In the run-up to the release of Star Wars: The Rise of Skywalker and the end of the Skywalker Saga, we will be taking a look back at all of the Saga films and re-evaluating them and their legacy as a whole.
Star Wars: Episode III Revenge of the Sith
In the look back on The Phantom Menace, I mentioned that film was the purest form of George Lucas’ vision for Star Wars, and even in the face of Revenge of the Sith that’s still true. In large part that’s because Sith by design must take on so much material from the original films and fully mesh the two trilogies together into some sort of whole. At the same time, with its dip into full-on tragedy and melodrama, it fulfills the potential of its forebears — both literary and immediate — in a way none of the other films in the series can. Revenge of the Sith is the film which puts the opera in space opera; no other Star Wars film has done it better.
It’s also a film which is packed to the gills in a way even Attack of the Clones can’t touch as plot upon plot reaches conclusion, while finding more time for quiet introspection than any other part of the saga. Sith is rife with contradictions as well. It has much of the stylized dialogue and delivery of the previous two films, but it also boasts the best acted scene in the series. It pushes the digital backlot and alien world building further than it has ever gone in the series, but it also ends in a grimy, physical confrontation on a lava world. It challenges preconceptions of how the events it covers unfolded while fitting snuggly in place with the stories which chronologically follow but were told first. It’s frankly amazing that it works as well as it does.
Part of that is a return of something inherent in A New Hope and missing in much of what came after – narrative drive. Because so much has to happen in Sith due to no more prequels being possible, there is little time for meandering or losing focus. The plot is like a wound clock, once turned on it just runs and runs and runs because it can’t do anything else.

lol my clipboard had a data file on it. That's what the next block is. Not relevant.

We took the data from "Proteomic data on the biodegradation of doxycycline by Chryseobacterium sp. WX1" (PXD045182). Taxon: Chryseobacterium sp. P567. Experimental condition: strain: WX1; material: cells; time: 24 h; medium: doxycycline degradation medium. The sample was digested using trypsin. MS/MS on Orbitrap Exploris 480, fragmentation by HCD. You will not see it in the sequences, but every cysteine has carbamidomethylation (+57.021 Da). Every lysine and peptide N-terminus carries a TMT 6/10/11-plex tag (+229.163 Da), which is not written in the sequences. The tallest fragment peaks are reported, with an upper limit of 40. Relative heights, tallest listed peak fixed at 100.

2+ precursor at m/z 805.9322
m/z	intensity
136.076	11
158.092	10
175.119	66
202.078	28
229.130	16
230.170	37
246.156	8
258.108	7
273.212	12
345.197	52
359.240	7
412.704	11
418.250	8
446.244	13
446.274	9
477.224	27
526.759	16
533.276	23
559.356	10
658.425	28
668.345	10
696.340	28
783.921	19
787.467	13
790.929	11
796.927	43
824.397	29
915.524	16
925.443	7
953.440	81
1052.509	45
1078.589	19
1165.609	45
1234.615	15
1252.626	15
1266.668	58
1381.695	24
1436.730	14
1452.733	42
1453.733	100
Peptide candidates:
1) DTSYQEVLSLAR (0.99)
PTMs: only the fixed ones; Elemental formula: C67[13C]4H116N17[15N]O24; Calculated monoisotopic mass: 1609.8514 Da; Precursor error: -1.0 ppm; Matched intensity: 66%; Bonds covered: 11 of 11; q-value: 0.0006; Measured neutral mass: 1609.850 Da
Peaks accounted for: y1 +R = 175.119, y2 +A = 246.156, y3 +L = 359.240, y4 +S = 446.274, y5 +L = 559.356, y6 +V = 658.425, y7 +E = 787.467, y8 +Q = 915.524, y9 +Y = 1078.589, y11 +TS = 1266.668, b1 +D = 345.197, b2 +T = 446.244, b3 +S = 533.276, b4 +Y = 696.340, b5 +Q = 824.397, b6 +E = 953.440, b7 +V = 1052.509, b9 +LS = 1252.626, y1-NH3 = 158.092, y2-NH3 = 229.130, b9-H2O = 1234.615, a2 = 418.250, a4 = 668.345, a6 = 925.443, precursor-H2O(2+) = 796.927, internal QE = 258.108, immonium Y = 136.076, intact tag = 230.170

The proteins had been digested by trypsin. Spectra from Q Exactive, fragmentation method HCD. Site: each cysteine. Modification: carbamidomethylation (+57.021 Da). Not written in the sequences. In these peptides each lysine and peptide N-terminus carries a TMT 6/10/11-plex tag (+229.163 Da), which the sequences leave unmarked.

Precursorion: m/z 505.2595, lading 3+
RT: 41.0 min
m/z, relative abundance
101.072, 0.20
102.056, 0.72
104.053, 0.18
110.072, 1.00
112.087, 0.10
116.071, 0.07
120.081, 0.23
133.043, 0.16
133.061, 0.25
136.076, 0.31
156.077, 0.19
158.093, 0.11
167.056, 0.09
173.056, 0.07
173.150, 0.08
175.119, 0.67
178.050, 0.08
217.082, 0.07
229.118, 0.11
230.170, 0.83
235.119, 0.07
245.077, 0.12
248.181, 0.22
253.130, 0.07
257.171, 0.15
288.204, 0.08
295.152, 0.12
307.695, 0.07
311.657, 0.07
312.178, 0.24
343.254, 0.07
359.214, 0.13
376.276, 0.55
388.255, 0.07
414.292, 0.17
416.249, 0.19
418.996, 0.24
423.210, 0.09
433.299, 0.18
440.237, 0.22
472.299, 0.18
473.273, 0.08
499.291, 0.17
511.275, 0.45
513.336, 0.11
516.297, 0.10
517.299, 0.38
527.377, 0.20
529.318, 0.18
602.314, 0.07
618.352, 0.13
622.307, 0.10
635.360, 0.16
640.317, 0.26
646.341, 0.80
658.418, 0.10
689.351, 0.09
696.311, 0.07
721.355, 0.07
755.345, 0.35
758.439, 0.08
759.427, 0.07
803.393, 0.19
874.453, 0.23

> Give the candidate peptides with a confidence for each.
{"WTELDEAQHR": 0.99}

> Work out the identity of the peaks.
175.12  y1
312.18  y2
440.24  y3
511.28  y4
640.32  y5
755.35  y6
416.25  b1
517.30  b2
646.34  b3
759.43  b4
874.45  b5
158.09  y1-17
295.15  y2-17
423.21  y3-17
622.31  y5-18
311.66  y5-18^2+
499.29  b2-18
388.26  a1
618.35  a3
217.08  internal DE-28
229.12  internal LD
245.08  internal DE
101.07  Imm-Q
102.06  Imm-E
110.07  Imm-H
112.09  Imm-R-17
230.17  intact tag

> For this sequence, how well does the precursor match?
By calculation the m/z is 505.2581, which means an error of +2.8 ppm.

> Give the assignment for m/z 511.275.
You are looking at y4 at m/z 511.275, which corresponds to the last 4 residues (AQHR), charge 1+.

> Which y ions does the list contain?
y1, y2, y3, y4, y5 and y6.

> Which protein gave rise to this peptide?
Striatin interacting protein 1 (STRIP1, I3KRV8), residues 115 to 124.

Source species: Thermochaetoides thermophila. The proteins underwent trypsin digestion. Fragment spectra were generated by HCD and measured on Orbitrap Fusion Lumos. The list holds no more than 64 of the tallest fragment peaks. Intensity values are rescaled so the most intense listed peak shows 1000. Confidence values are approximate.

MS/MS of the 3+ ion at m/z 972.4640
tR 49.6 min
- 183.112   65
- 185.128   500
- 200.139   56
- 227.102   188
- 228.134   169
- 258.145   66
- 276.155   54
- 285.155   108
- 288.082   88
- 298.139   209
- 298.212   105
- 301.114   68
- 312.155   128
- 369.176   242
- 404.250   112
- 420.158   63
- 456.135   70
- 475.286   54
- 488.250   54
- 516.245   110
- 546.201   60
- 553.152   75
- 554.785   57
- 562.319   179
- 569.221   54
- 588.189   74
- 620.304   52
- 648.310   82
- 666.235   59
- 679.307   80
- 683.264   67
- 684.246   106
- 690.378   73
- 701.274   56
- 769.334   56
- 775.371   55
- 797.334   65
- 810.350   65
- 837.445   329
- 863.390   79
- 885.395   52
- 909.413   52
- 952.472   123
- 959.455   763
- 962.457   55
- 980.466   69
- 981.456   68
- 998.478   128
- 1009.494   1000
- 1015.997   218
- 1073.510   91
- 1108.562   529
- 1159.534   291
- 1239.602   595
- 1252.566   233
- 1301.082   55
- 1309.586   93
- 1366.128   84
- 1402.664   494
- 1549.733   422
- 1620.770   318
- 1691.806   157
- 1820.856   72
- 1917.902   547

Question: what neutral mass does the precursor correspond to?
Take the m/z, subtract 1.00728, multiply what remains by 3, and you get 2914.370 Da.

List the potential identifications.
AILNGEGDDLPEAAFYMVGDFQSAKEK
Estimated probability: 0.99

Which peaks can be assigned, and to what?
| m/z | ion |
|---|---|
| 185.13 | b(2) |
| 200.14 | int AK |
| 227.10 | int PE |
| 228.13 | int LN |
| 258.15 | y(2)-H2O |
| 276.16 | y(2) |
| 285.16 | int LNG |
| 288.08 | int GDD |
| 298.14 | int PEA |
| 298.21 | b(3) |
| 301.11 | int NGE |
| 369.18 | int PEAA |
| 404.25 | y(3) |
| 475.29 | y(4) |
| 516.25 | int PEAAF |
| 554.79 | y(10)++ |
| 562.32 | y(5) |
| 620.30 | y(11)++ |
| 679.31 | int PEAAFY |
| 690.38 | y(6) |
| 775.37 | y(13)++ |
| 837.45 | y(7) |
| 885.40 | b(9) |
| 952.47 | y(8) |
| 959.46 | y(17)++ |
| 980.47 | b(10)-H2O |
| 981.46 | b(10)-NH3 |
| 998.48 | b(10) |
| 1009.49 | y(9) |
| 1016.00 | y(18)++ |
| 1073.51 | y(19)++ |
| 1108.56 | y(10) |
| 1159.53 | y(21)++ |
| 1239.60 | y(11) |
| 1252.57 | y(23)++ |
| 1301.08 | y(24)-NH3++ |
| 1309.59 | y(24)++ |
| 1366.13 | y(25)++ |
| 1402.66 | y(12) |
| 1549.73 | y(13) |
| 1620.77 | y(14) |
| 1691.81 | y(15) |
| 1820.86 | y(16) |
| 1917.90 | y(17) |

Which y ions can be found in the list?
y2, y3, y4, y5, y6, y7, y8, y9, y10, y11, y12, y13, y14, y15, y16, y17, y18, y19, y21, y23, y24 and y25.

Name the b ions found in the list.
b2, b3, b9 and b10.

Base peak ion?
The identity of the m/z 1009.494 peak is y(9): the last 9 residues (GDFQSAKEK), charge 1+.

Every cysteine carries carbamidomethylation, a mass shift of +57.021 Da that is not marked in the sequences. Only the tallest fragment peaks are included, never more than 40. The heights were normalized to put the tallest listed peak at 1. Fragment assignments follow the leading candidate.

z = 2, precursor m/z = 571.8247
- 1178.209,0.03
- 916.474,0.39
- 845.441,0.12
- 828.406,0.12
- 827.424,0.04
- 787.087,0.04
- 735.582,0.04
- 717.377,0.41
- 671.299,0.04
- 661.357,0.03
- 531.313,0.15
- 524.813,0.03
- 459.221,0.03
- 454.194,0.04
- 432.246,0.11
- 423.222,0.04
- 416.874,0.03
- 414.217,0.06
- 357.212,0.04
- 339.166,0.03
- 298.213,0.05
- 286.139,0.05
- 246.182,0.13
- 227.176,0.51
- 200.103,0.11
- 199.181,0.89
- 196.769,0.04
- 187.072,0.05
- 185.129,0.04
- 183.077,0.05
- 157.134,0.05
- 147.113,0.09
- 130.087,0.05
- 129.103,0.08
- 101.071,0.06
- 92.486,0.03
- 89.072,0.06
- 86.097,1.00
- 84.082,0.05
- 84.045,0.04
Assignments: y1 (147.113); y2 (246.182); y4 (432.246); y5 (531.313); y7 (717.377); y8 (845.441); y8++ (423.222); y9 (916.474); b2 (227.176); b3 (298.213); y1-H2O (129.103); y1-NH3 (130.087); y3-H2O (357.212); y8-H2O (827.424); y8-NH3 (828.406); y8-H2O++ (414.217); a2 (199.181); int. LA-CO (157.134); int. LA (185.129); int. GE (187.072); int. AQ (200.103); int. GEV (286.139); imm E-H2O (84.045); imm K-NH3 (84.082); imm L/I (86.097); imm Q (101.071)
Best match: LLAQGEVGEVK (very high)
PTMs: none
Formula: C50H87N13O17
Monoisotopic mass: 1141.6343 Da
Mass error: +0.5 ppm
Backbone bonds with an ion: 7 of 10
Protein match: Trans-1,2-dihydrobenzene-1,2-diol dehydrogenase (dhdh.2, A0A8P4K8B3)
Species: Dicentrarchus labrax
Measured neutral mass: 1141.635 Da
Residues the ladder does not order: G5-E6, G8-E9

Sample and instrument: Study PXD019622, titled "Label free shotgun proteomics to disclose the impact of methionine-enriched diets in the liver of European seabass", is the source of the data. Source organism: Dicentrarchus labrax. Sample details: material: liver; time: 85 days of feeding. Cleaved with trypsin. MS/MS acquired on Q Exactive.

Contradictorily (and that word will come up a lot when discussing Revenge of the Sith) it is also a film with room for contemplation. Characters are not just struggling for life and death or trying to stop some ultimate evil; they are confronting the cracks of society and the attraction of destroying old structures to make something better. And it’s all done with little didacticism and sometimes even little dialogue. It’s been stated before that Lucas gets the most emotional weight from his actors when there is no dialogue and that’s as true here as elsewhere. There’s not much in the series as powerful as the shared moment between Anakin and Padme across the gulf of a burning city as he contemplates a momentous decision. It helps that nothing is over-emphasized. Lucas’ documentary impulses play out most of the time by just letting things happen. He has no particular need for slow motion or overactive emotional cues except in the most extreme of moments.
It’s also overshadowed by one of the best sequences in the entire series, the ballet scene where Chancellor Palpatine lays out the ‘Tragedy of Darth Plagieus the Wise’ and forthrightly tries to bring Anakin over to his side. In a series which made its bones on outsize visual effects and experimentation, on mad color schemes and faster, more intense edits, the best single moment is a simple conversation between two characters. Calling to mind the Luke/Vader confrontation from Return of the Jedi, it focuses on single close-ups between Ian McDiarmid and Hayden Christensen, letting the simple melody of the dialogue carry us through.